Seeing God on the Bus

I have been in Denver for almost two full weeks now. The first week was its own separate Denver orientation where we got a chance to explore the city a bit. We visited all of the agencies where YAV/Dwellers will be working this year and my housemates will be putting their capable hands to work with the Denver homeless and refugee communities. If you remember from a previous blog post, my placement is at Metro Caring.

Metro Caring's new facilty--AMAZING!

Metro Caring’s new facilty–AMAZING!

We were shown wonderful hospitality by Antonio and Cindy, the city directors here at DOOR Denver as well as the rest of the DOOR family.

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Denver YAVs outside Metro Caring

Denver YAVs in our Swagger Wagon

Denver YAVs in our Swagger Wagon

Our first weekend we escaped city life to Buena Vista for a weekend of camping and it was beautiful! I have to keep reminding myself that I live here now, this is not just an extra long trip, and  that this environment and these people are my life for the next year.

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With Antonio, our City Director in Buena Vista.

Learned (kind of) how to chop wood!

Learned (kind of) how to chop wood!

After Labor Day we started at our placements where I was forced to encounter a cause of great fear and anxiety for me—public transportation. We have bikes here and Denver has wonderful bike trails that can take me right to work, but they were in need of repairs that we were unable to get done before work started so rather than avoid public transportation like I was planning, I was forced to accept the fact that my only option for getting to work would be taking the bus.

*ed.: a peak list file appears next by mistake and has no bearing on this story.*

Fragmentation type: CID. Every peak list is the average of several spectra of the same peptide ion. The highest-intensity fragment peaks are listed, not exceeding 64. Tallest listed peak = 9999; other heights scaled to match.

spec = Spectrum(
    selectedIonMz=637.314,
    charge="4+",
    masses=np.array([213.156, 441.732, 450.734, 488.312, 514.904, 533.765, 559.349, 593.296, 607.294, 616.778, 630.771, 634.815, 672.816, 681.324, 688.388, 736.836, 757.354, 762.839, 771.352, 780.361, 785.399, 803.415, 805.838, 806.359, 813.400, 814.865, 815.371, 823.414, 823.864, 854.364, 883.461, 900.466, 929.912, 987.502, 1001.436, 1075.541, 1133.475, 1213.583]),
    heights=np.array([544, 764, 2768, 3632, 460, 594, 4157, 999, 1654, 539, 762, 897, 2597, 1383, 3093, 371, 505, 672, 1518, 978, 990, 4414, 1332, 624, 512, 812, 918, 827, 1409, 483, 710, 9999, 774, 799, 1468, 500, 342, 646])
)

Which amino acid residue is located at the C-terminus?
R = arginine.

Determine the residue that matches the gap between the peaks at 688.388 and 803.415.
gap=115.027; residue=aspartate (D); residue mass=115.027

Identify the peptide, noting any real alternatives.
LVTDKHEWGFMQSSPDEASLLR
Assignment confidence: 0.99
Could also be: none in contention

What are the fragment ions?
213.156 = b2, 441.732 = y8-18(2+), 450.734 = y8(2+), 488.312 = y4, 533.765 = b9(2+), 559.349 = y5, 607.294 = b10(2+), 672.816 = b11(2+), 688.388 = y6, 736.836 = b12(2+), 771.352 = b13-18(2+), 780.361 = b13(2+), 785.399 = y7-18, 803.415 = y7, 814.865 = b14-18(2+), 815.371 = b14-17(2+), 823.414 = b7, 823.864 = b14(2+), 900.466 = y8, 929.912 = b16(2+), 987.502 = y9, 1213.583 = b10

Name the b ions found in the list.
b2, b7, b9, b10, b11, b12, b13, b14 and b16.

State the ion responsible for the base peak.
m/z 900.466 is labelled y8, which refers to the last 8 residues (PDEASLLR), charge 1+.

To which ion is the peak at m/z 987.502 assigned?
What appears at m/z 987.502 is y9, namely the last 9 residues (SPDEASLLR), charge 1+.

Luckily, google maps and smart phones exist which made the whole process really easy, but that did not stop the anxiety induced dream I had the night before that involved me having to take a razor scooter to work when I failed the bus system.

But I made it the first day and every day after that and grew to really love the bus. Since I took the same bus at the same time every day I almost felt like I got to know the people who had the same routine as I did. I think in the sheltered life that I have led up until now, I had this incorrect idea that people who ride the bus are not kind people. But in a lot of ways, I saw more kindness in my week on the bus than I’ve seen in a long time.

From the people who made sure that the expectant mother and her three children got a seat, to the man who helped a woman in need pay her fare, to the woman who told me exactly what to do when I eventually did mess up the bus system—all beautiful moments of kindness. I’ve seen so much kindness from others these last few weeks directed at both others and myself. It does not mean that there is not work to be done or things to be educated about, but they have all been moments when I have seen God working in this world.

Now, off to figure out how to prepare six giant zucchini before they go bad!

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